Broncos vs. Patriots: Defensive Changes Necessary for Denver to Stop Tom Brady

Jason MuckleySenior Analyst IIJanuary 12, 2012

DENVER, CO - DECEMBER 18:  Quarterback Tom Brady #12 of the New England Patriots forces his way into the endzone for a touchdown on second down and one yard to go against Robert Ayers #91 of the Denver Broncos in the second quarter at Sports Authority Field at Mile High on December 18, 2011 in Denver, Colorado.  (Photo by Doug Pensinger/Getty Images)
Doug Pensinger/Getty Images

In the Wild Card Round of the NFL Playoffs last weekend, the Denver Broncos unveiled a new dime package against the Pittsburgh Steelers to cover the slew of speedy wide receivers that the Steelers employed week to week.

Rafael Bush was an additional safety that Dennis Allen inserted to provide speed in the secondary as well as an extra body to disrupt Ben Roethlisberger’s passing game. The defensive change made a huge difference in the game. Roethlisberger was limited to passing for just 289 yards, but had an interception to go with his solo touchdown.

The Broncos didn’t let the Steelers receivers get behind them and the longest pass play by the Steelers was a 33-yard reception by tight end Heath Miller.

This weekend, the Denver Broncos defense has a much greater task: stopping Tom Brady and the New England Patriots' bruising tight ends, Rob Gronkowski and Aaron Hernandez.

In the last matchup with the New England Patriots in Week 15, the Denver Broncos were victimized by the Brady-to-Hernandez hook-up, which accounted for 129 passing yards and a touchdown. Brady had a second passing touchdown when he found an uncovered Chad Ochocinco in the end zone after blown coverage by Denver’s secondary.

That type of mistake will not cut it in the divisional round of the NFL playoffs. Andre Goodman’s crucial mistake put the Broncos down early in a game that needed to be near perfect to even have a chance against the Patriots.

In the second round of this matchup, a nearly flawless execution of the game plan is again a top priority. The Denver Broncos showed that they could execute the game plan last week against the Steelers, so much of the same should be expected this week.

DENVER, CO - DECEMBER 18:  Tight end Rob Gronkowski #87 of the New England Patriots makes a reception as Champ Bailey #24 of the Denver Broncos defends at Sports Authority Field at Mile High on December 18, 2011 in Denver, Colorado. The Patriots defeated
Doug Pensinger/Getty Images

To adjust for the strong, overpowering tight ends of the New England Patriots, the Broncos will switch back to a nickel formation, having five defensive backs and two linebackers who can cover.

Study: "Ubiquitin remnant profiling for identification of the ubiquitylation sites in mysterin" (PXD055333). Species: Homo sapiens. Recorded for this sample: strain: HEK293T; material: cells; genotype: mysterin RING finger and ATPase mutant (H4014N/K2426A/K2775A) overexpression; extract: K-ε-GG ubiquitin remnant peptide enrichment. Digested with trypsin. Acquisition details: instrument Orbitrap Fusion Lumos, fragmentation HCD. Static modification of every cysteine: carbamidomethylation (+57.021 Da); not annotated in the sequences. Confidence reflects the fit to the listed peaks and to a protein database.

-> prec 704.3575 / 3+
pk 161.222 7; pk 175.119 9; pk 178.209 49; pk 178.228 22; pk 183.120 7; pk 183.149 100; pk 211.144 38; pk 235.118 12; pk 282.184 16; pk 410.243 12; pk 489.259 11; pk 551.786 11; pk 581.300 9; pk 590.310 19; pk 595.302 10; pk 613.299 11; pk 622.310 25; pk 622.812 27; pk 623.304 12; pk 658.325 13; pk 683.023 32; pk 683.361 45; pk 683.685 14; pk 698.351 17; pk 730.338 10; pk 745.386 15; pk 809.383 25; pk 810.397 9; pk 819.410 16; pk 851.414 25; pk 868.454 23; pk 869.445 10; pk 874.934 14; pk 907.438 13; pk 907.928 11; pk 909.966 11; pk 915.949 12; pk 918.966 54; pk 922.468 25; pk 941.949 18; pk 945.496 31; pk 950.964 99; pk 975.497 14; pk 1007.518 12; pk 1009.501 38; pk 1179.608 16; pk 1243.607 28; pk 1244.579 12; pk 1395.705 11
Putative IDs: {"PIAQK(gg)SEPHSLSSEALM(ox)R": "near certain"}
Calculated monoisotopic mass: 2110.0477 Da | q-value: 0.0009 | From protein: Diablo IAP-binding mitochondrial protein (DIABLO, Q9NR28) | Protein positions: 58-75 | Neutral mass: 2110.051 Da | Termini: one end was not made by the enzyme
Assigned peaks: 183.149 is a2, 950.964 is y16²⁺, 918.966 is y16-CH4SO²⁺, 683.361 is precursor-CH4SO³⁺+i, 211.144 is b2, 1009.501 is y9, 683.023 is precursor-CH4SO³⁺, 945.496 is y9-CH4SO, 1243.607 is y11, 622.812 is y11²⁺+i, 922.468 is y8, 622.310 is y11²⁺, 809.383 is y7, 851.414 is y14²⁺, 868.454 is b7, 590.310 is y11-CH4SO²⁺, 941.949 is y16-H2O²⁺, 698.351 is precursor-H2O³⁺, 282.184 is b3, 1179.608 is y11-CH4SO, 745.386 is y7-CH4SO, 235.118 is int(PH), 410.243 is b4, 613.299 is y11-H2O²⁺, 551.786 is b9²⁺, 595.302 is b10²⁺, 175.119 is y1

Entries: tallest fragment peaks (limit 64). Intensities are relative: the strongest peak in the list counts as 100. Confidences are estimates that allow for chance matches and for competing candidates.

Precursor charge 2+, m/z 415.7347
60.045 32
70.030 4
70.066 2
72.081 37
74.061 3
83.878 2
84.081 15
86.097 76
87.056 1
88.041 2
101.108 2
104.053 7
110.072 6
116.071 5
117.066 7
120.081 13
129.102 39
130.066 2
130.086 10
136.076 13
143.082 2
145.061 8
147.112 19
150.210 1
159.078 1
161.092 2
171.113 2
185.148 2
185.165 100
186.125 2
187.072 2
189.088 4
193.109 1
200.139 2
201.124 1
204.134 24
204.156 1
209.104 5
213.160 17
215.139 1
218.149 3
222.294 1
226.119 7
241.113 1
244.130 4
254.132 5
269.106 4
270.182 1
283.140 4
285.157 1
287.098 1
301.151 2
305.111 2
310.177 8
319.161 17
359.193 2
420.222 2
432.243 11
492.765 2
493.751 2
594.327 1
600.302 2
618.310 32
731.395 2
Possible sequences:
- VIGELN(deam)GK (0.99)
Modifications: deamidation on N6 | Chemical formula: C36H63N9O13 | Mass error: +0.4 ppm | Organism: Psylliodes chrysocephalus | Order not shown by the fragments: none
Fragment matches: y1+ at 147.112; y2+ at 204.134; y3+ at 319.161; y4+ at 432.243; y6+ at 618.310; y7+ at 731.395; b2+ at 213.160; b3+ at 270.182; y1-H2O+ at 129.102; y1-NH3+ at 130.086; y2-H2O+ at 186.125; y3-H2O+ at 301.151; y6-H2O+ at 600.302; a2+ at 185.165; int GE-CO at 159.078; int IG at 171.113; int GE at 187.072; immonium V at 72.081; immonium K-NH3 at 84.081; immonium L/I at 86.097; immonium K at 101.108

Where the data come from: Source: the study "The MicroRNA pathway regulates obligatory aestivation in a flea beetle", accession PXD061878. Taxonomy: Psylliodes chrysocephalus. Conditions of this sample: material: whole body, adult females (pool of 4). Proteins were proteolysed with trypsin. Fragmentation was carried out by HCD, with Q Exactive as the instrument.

Wesley Woodyard, who had a great game against the Patriots in the first game, should again see lots of action. He is a top cover linebacker who will likely match up against Gronkowski or Hernandez off the line of scrimmage.

More than likely he will match up against Gronkowski to provide blanket coverage and force Tom Brady to look at different options Saturday. Joe Mays, D.J. Williams and Mario Haggan will likely get more action as the second linebacker in coverage in the nickel package. Both Williams and Haggan have lined up on tight ends and have been able to hold their own in various situations.

As far as I’ve seen, most quarterbacks have tried to go after D.J. Williams when he is in pass coverage, but they have had limited results. Williams has had his share of pass break-ups and has at times gotten burned in coverage.

However, using a nickel package with five defensive backs should provide help for Williams and Woodyard in coverage. Look for the Broncos to line up Champ Bailey, Andre Goodman on the outside in coverage or possibly on Wes Welker in the slot, then to have David Bruton at strong safety and Quinton Carter at free safety, with either Chris Harris also in there or Rafael Bush as a third safety.

On defense, the Denver Broncos have demonstrated that they can get pressure on the quarterback while rushing only four and that has proved to be a great asset. Elvis Dumervil has returned to form as he has had 9.5 sacks this season and has made 42 tackles.

On the other side, the surprise most improved player on defense has to be Robert Ayers.

Ayers has provided a spark to the Broncos defense opposite of Dumervil as rookie sensation Von Miller has struggled with a cast on his right thumb in the past couple months. In last week’s playoff game with the Steelers, Ayers had two huge sacks on Ben Roethlisberger, leading the team.

Two weeks ago, facing the Kansas City Chiefs, Ayers had another sack. The Broncos hope his resurgence will continue against the New England Patriots and he can bring down Tom Brady.

The Patriots offensive line has not been stellar this season, but Tom Brady has been able to consistently get rid of the ball quickly, before taking a sack. The Broncos must get pressure with the front four to disrupt Brady’s passes to his bruising tight ends and shifty slot receiver, Wes Welker.

If he has time to make his reads and get rid of the football, Brady will carve up the defense.

In addition to switching to a revamped nickel package, the Broncos need the linebackers and cornerbacks to play bump-and-run at the line of scrimmage.

Getting a push at the line of scrimmage disrupts routes and timing with Tom Brady. They need to get the offense out of sync and out of sorts. The Broncos must hold up receivers at the line in order to allow the pass rush to make Brady uncomfortable.

If the Broncos can keep the Patriots out of rhythm on offense, it gives them a much better chance of limiting their offense, which has dominated defenses all year long.